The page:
Girl Scout of a Certain Age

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National group's former leader is anything but retiring

If Frances Hesselbein receives just a modicum more recognition in her life, which she very likely will, she'll have to get a new office. Every inch of her wall is covered with framed honorary degrees, photographs of her smiling and looking familiar with dignitaries and presidents and numerous translations of books she has edited on leadership.

Resting in a case above her couch, a military sword commemorates her tenure as the Class of 1951 chair for the study of leadership at the United States Military Academy at West Point. She wears on her jacket a miniature matching sword, along with her Presidential Medal of Freedom, presented to her by President Bill Clinton in 1998.

Some women who reach their nineties surrounded by the tokens of their lifetime accomplishments might take a little well-deserved time to relax, but Hesselbein's only major concession has been to cut down her weekly traveling schedule to once every two weeks.

Hesselbein, who prefers not to give her exact age, has been widely recognized for her work in leadership around the world. She credits her attitude and character as the hallmarks that brought her from a rural town in Pennsylvania to the Upper East Side.

"Leadership is a matter of how to be, not how to do," Hesselbein said, reiterating a mission statement she has spent her life promoting. "It is the quality and character of the leader that determines performance."

Hesselbein is the president and CEO of the Frances Hesselbein Leadership Institute, which until recently was called the Peter F. Drucker Foundation for Nonprofit Management. She's been running the organization since 1990, after she retired as CEO of Girl Scouts of the U.S.A.

Hesselbein was born and raised in the steel mill town of Johnstown, Pa., which she credits with giving her an upbringing surrounded by diversity. She attended a semester of junior college at the University of Pittsburgh but, despite her family's urging, decided to come home to help her mother and younger siblings after her father died suddenly when she was only 17.

She then worked for a few years until marrying John Hesselbein, a writer and documentary producer. The couple had a son (now deceased), and Hesselbein raised him and got involved in the local Girl Scouts, working her way up from volunteer to CEO of the local council. One day, in 1976, she got a call to interview for the national CEO position.

"I think I was very relaxed because I knew they couldn't be serious, if in all those years you've never had a within person," Hesselbein said of the Scouts' tendency to hire outsiders. "They said, 'Well, if you had this job, what would you do?' And I described the total transformation of the largest organization for girls and women in the world."

She landed the position and set to work implementing her plan.

"Because I had already described the transformation and vision, they bought it," she said. "There was no pushback. Everybody was together."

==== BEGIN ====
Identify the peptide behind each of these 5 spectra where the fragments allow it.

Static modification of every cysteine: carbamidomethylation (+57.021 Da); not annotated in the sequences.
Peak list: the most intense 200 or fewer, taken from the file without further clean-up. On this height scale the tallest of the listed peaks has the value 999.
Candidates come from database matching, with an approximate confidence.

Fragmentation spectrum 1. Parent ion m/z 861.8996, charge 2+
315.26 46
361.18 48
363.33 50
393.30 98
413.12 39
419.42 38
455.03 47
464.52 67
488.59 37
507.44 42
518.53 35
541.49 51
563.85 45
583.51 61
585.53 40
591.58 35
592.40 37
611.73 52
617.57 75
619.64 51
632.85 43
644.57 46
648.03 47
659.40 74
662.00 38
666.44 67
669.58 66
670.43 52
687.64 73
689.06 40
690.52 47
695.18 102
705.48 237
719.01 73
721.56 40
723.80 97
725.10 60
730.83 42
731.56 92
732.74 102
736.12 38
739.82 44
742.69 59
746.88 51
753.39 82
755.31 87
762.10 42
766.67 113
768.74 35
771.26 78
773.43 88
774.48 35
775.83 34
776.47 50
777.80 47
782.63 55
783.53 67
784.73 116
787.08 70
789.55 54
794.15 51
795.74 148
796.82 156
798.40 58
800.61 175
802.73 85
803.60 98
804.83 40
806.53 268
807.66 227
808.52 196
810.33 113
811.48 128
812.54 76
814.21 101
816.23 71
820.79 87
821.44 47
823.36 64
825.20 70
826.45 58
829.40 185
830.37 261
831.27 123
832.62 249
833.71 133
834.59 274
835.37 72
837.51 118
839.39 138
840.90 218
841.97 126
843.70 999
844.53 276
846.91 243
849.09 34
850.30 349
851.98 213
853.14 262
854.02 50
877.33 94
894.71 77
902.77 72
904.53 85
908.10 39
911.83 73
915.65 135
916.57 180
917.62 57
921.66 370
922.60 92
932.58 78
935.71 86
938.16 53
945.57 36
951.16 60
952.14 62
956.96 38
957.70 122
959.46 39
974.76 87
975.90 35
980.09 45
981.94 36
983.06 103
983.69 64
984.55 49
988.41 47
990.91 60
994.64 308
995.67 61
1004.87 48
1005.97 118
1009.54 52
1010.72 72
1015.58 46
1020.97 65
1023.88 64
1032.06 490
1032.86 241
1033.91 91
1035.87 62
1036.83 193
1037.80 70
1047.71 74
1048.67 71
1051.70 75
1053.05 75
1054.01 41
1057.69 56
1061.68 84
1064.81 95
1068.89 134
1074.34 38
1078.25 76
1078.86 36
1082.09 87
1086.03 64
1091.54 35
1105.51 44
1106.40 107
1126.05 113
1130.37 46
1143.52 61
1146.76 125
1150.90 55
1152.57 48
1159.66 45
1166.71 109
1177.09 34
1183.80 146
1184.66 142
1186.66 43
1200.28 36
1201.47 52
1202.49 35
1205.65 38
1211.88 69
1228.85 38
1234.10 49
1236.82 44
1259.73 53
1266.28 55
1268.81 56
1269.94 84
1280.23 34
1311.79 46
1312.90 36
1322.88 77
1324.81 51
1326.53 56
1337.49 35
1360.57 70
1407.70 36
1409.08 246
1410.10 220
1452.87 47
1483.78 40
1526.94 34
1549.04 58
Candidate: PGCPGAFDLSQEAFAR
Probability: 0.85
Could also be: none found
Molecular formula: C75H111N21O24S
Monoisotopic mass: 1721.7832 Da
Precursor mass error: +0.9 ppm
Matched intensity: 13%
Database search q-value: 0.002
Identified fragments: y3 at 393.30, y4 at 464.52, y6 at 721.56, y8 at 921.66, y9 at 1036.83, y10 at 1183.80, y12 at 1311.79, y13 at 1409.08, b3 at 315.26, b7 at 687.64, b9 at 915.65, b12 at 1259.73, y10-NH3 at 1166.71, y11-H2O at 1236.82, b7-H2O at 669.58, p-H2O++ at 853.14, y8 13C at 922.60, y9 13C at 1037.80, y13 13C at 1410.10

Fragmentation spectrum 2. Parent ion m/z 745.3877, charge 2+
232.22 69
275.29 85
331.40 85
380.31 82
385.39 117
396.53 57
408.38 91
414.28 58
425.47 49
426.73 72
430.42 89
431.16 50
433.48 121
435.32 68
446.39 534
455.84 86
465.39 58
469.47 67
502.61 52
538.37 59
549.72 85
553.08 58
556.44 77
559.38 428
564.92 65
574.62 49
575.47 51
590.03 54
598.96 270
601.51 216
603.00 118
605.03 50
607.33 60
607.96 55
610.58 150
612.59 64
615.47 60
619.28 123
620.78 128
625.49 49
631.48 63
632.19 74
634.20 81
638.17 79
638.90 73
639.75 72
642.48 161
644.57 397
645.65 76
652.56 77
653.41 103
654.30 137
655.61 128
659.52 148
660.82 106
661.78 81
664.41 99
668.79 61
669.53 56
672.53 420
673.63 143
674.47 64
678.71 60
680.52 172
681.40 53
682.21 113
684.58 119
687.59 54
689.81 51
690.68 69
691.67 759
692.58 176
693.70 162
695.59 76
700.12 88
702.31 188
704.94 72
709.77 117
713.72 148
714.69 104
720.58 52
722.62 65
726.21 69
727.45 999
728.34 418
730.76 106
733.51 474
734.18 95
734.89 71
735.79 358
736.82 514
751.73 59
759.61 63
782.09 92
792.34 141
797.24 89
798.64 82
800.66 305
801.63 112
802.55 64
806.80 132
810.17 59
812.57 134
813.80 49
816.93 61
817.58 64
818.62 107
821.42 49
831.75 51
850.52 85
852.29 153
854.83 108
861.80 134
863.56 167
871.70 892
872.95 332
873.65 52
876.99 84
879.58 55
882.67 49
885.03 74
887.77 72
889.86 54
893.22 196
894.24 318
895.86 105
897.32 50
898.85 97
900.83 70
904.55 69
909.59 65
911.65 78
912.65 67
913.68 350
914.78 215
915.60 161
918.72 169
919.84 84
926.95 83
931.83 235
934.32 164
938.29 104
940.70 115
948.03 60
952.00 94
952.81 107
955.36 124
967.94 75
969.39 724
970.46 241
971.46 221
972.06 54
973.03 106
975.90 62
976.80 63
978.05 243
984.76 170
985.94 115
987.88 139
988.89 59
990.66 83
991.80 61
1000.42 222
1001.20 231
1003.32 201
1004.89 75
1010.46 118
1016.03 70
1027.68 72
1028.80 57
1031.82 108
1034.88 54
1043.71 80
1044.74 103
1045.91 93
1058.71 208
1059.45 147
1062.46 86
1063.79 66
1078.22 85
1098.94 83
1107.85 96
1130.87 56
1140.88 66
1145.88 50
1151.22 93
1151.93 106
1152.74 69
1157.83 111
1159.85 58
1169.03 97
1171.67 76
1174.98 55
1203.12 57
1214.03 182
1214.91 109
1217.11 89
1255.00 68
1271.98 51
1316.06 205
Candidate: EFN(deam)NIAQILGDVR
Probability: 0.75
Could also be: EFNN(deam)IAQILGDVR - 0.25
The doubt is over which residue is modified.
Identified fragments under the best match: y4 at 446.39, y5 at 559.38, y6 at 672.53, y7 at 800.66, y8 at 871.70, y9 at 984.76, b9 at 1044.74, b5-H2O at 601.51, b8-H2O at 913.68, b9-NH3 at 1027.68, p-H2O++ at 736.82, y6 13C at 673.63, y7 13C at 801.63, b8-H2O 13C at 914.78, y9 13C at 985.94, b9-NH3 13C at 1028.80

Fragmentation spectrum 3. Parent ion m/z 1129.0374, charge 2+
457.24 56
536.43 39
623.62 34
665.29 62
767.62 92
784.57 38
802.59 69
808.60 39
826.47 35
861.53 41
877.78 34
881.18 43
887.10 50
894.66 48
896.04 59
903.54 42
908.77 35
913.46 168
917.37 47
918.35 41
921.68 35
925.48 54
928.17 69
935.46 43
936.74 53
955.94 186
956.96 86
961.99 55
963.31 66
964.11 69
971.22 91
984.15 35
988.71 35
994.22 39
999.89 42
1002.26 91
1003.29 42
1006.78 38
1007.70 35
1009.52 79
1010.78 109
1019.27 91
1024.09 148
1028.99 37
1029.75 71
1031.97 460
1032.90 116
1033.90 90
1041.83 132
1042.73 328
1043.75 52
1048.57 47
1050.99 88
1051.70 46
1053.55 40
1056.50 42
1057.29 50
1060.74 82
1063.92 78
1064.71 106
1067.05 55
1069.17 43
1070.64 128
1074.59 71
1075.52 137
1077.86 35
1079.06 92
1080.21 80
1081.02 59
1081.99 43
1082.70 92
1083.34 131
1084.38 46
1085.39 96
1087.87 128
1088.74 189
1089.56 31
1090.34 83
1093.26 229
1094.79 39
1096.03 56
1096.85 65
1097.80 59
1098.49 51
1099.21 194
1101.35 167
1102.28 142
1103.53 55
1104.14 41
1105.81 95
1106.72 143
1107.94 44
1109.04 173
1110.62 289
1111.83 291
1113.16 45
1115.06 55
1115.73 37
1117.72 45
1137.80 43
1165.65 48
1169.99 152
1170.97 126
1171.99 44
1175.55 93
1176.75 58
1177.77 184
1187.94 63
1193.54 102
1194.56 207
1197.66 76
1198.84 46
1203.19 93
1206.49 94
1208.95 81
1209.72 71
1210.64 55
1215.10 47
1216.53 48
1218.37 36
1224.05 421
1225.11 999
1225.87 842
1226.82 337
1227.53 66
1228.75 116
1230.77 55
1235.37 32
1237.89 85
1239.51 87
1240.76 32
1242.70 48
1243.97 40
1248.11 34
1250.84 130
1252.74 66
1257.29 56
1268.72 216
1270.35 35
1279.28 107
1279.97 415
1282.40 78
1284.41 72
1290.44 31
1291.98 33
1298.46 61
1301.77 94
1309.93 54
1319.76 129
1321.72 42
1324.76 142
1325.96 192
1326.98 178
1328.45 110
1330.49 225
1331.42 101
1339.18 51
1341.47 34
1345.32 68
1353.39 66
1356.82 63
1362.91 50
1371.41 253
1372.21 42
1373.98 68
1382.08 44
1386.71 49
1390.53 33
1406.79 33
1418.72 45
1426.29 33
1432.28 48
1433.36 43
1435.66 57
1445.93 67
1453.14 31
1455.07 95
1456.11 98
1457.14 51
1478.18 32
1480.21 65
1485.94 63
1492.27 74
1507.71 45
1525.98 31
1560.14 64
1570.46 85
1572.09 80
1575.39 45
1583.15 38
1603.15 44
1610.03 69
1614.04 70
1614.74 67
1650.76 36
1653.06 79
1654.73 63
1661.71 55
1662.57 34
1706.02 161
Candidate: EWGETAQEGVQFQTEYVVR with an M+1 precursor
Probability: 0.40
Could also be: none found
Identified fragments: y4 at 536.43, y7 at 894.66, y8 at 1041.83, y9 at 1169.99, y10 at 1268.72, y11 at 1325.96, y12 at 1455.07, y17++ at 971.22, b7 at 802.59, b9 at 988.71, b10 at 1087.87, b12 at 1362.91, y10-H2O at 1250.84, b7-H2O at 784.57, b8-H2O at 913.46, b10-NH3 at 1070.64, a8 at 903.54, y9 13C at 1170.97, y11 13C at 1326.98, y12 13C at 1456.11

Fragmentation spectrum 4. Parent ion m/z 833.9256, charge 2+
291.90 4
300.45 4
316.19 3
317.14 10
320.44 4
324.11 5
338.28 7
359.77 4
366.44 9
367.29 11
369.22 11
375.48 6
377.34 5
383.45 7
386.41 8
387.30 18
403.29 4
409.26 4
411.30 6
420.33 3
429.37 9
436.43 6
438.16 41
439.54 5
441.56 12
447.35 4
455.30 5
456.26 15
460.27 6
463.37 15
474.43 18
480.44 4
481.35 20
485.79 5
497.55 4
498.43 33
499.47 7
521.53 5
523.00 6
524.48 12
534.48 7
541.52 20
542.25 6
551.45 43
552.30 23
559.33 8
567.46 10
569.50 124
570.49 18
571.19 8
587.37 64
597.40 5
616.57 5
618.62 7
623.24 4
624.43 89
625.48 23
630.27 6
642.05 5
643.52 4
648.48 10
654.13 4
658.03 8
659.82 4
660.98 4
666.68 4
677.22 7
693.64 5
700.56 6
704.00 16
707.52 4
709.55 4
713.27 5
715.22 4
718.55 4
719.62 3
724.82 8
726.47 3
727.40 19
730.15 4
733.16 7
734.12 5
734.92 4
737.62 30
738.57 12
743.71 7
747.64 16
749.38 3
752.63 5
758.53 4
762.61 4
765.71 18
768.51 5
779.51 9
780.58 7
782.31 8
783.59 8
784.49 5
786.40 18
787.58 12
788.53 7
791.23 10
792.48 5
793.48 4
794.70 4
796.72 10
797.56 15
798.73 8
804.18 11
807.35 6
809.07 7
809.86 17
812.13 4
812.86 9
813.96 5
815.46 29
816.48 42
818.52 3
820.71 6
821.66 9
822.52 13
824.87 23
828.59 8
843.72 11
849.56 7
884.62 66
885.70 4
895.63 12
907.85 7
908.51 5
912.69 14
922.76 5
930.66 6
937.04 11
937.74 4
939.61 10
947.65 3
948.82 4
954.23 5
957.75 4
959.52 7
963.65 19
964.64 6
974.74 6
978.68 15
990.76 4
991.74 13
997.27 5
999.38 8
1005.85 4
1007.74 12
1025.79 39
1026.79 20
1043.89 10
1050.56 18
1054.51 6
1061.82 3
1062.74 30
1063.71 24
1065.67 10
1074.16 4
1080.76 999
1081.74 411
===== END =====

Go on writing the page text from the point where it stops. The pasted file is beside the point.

Hesselbein is credited with turning the Girl Scouts from a mostly white group to an incredibly diverse one. She also placed a greater emphasis on math, science and technology and began the Daisy program for kindergarten-age girls.

When she talks about these achievements, she always says "we," noting that all of the changes resulted from cooperation at many levels, an attitude that has become her hallmark as she espouses a flat leadership system in which a CEO is in the center of overlapping circles instead of at the top of a hierarchy.

When she retired from the Girl Scouts, Hesselbein, by then a widow, expected her life to settle down, but instead she was tapped to use her experience to train others in the ways of leadership.

"I bought a house in Pennsylvania, I promised Doubleday I would write a book on leadership-I wasn't going to travel at all-and six weeks later, I find myself the new CEO of the new Peter Drucker Foundation for Nonprofit Management, and I haven't been home since," she said.

Now Hesselbein spends her days running the Institute, giving web seminars and traveling-she's visited 68 countries and splits her time between her Upper East Side apartment and her house in Pennsylvania-to speak to young people and those who want to learn from her management style, which places service above personal ambition.

"Today we have a very passionate mission to strengthen the leadership of the social sector," Hesselbein said. "When you bring the three sectors together with common vision, common cause, common mission and we all work together, it's so much more powerful and productive."

When asked how one teaches the qualities of leadership, Hesselbein said that it's a matter of showing people opportunities.

"In 1846, Emerson wrote, 'Be an opener of doors,'" she said. "I just love that, and I think that any of us in any type of leadership have to be opening doors to younger leaders."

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